Vicoprofen is a compound drug used in the treatment of acute pain brought on by conditions such as arthritis, menstruation and other issues. The active drugs that make up the compound are hydrocodone and ibuprofen.
Ibuprofen is a non-steroidal anti-inflammatory drug that belongs to the analgesic class. Analgesics are pain relievers. Hydrocodone is an opioid drug that is also a pain reliever. It is a partially synthetic drug based on codeine. It was first manufactured in 1920 in Germany. It achieved great popularity in the USA. It is not so popular elsewhere. At one time, 99% of hydrocodone manufactured was sold in the US.
In the US, Vicoprofen is a Schedule II drug. It warrants a Schedule II rating because it contains hydrocodone. This classification means that Vicoprofen is considered a high risk drug in terms of likelihood for it to be abused, or likelihood for patients to become addicted to it. Hydrocodone was a Schedule III drug prior to October 2014. However, the high levels of abuse have led to it being reclassified. Reclassification will make it more difficult for people to get prescriptions and prescription refills.
The extent of the abuse can be gauged by the sheer volume of hydrocodone compounds prescribed every year. IMS Health reports that drugs containing hydrocodone were the most prescribed drugs in the US in 2013, when over 135 million prescriptions were issued. This is a huge volume of drugs bearing a narcotic component, so it is hardly surprising that abuse and addiction to prescription medicines containing hydrocodone are rampant. It can be seen that even if a small percentage of the quantity dispensed is abused, it still adds up to a serious problem.
The reclassification of the drug as a Schedule II drug means that only doctors can prescribe the drug. Previously, doctor’s assistants or suitably qualified nursing staff could prescribe it. Apart from limiting prescribing powers to doctors, the new scheduling means automatic refills are no longer issued. Finally, prescriptions cannot be renewed over the phone or by fax, and patients must present in the pharmacy to receive their prescriptions.
The street names for Vicoprofen are coined from the official name, or from the active ingredients. Examples include Vikes, Viko and Hydro. They can be used interchangeably with other compound drugs that include hydrocodone.
The drug is designed for the treatment of acute pain, and should not be used over prolonged time periods. The maximum period that the drug is normally prescribed for is 10 days.
The drug is normally administered in tablet form, and taken orally. The normal recommendation is to take one tablet every four to six hours. The tablets are normally washed down with water. They may be taken with food or without it.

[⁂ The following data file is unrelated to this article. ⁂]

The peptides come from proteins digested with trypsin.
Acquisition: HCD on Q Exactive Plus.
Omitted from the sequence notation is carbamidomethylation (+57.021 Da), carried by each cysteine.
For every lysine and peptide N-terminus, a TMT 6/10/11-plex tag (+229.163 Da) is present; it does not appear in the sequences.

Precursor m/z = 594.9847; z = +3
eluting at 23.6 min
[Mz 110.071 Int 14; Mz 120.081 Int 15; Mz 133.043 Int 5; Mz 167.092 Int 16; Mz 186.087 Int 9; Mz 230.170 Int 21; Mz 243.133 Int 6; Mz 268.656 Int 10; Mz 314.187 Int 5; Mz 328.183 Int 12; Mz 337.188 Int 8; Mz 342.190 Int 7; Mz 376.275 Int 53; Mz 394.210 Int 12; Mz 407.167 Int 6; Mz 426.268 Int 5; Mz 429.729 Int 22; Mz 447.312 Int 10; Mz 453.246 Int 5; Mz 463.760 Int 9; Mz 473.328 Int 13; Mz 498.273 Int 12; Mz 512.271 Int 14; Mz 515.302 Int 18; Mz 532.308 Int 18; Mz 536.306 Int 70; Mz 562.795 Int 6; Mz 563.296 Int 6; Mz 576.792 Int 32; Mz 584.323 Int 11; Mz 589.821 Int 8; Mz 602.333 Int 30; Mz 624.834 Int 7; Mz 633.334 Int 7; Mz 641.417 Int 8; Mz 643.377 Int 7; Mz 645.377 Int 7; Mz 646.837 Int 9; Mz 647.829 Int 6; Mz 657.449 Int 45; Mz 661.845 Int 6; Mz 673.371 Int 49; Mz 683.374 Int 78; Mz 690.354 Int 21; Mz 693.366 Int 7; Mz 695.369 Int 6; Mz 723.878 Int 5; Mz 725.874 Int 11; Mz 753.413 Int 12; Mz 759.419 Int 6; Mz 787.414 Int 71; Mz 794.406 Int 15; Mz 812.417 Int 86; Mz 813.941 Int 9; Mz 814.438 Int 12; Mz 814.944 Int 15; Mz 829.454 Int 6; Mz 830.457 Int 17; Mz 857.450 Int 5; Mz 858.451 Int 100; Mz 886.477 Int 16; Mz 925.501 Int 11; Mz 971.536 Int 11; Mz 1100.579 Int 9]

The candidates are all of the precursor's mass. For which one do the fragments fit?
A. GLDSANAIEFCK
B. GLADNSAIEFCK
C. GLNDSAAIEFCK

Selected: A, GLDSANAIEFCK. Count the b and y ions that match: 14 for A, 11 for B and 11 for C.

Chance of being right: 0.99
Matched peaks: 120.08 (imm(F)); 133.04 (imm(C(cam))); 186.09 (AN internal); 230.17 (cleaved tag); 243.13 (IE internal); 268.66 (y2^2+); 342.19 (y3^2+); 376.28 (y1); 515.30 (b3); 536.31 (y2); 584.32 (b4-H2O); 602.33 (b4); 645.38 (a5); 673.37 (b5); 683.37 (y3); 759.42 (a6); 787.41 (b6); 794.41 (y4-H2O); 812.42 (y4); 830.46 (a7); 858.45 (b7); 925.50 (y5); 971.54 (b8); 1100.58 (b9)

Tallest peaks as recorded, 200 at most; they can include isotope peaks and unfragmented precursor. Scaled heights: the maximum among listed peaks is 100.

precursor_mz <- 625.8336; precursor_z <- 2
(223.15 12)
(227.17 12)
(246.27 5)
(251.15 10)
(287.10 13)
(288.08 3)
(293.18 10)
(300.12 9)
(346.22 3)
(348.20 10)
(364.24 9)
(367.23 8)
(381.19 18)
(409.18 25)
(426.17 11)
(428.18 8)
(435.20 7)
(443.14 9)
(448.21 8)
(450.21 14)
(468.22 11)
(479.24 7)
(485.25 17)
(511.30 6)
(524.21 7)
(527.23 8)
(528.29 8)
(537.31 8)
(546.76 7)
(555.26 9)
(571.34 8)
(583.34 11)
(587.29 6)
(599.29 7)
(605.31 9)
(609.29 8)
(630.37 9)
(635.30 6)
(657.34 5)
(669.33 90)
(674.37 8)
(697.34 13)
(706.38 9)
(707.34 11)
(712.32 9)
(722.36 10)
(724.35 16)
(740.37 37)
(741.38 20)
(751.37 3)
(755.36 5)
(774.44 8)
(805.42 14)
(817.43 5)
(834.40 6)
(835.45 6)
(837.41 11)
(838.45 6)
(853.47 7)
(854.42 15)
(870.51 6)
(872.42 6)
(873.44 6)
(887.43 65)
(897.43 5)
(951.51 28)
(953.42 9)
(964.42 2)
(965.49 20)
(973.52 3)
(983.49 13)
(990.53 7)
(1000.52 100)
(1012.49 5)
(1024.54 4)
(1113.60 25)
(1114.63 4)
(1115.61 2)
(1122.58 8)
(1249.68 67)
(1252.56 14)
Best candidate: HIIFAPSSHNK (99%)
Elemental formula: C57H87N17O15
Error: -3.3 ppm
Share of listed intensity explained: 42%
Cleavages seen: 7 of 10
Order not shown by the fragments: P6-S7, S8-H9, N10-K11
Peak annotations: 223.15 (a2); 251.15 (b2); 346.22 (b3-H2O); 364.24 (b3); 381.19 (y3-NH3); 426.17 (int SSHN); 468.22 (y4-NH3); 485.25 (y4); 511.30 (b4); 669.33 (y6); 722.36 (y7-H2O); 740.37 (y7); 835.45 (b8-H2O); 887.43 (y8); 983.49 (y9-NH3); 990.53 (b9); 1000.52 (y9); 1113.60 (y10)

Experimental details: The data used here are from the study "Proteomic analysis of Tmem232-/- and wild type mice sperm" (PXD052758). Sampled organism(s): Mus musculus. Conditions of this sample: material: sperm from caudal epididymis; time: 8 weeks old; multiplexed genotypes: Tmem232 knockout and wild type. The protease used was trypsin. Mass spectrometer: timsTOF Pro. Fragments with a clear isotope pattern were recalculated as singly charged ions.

Some people feel nauseous after taking Vicoprofen. The nauseous sensation can often be reduced or eliminated completely by taking the medication with food. It is recommended that people who take Vicoprofen should avoid lying down for at least 10 minutes after taking the drug. Nausea may persist. Those who experience it may find relief by resting for one to two hours, trying to keep head movements to a minimum
Ibuprofen is associated with gastro-intestinal problems when taken for prolonged periods or in excessive quantities. This can lead to bleeding in the gastro-intestinal tract, and that can be fatal. Ibuprofen can also cause damage to the liver and the kidneys.
When patients are prescribed ibuprofen for prolonged periods, doctors will monitor for possible adverse affects. However, when people are abusing compound drugs like Vicoprofen, this level of close scrutiny is lost.
Vicoprofen is abused because of its narcotic properties, contained in the hydrocodone portion of the drug. It is not as widely abused as some of the other hydrocodone compounds, especially those containing acetaminophen instead of ibuprofen.
The symptoms associated with opioid abuse are many and varied. They tend to grow in severity over time, as the user needs to increase the dosage to achieve the same high.
The first noticeable signs in many cases are when users start exhibiting sudden mood swings. They can quickly go from being euphoric to angry or depressed and then back to euphoric again. Users may experience a rise in general levels of anxiety, or be prone to anxiety attacks.
The only successful treatment involves getting a user off Vicoprofen and all other narcotic drugs completely. This may mean suddenly cutting out the narcotic, or using a gradual approach, where the dosage is reduced over time.
Stopping suddenly can cause withdrawal symptoms such as:
It is best to do this only under medical supervision, preferably under those with experience in drug addiction treatment. Once detoxification has been achieved, users should receive ongoing treatment that includes addiction counseling. Professional intervention can greatly improve the chances of an addict remaining clean.